The Mill for Grinding Old People Young

Born in Belfast in 1961, Glenn Patterson was brought up on a housing estate on one of the city’s sectarian boundaries which was inevitably traumatised by the outbreak of the Troubles.


He attended Methodist College and later graduated from the University of East Anglia (BA, MA) where he was a product of the UEA Creative Writing Course under Malcolm Bradbury. In addition to his novels, he also makes documentaries for the BBC and has published his collected journalistic writings as Lapsed Protestant (2006).


Patterson’s recurring theme is the reassessment of the past.


He has been a Writer in Residence at the University of East Anglia and the University of Cork, and is currently a tutor in Creative Writing at Queen’s University Belfast.


On page 53: “It was the custom in those days, among the younger townsfolk in particular, to make an excursion on Easter Monday to the Cave hill, the last and most prominent of the hills, streching from Collin through Black Mountain and Divis, walling us in on the west. Ferris and Bright were astonished to learn that these festivities has so far passed me by. ‘But where did you go as a lad to trundel your egg?’ Bright asked…”


Page 58: “The lower slopes of the hill, when we arrived there, breathless, less than a quarter of an hour later, were dotted with the less energetic revellers at their rest: parents perhaps, prevailed upon to wait by sons and daughters who were even now halfway to the summit and, if what I had heard was true, all the promise of licence that that held out. Higher up, the path got rougher, the undergrowth thicker, and the overhanging branches became more of a hindrance. In some of the dimmer recesses campfires burned. There was laughter, here and there a flash of vivid colour among the black tree trunks. We three pressed on, without a word, emerging eventually a little below the first and largest of the caves (already colonised), some few hundred winding feet from the plateau.”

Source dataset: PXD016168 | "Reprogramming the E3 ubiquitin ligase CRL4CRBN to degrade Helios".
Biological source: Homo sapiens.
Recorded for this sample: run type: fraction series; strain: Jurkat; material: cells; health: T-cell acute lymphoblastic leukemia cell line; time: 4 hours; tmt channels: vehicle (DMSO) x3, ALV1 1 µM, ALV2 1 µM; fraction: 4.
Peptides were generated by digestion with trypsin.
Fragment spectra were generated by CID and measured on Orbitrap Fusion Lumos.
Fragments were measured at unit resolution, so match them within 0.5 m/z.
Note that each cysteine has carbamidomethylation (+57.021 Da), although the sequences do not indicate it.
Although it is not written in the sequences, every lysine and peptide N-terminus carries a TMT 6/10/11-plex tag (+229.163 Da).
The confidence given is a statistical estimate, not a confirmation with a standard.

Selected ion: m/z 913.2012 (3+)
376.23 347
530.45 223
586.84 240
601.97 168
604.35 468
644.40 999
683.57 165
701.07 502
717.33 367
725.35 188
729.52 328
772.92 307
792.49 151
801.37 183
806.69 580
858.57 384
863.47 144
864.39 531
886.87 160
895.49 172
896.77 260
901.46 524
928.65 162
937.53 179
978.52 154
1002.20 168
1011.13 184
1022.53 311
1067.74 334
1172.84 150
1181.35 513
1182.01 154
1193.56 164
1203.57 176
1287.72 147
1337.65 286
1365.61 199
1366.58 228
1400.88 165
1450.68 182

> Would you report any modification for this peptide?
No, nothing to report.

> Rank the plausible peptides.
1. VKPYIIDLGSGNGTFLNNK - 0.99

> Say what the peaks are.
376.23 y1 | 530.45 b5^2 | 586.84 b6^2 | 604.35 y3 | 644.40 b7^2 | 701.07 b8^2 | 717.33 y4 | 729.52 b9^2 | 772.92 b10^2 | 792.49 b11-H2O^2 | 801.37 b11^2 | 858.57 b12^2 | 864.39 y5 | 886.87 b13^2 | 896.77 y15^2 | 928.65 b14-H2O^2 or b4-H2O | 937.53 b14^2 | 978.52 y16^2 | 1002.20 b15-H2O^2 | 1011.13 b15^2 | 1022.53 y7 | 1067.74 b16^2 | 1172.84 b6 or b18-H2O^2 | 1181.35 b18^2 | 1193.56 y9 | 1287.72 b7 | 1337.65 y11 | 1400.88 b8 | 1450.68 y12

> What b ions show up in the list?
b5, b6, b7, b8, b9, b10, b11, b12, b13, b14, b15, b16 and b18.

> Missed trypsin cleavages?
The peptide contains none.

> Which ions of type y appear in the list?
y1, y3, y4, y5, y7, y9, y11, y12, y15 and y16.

….”Far ahead, three separate fires burned on the side of Black Mountain. It was the season for them, for gorse gone dry, and idle boys with glasses. The smoke plumes were angled in the breeze, a uniform forty-five degrees. It might have been a race from Cave Hill on the right to Collin on the left, the progress as stately as boats across a pond.”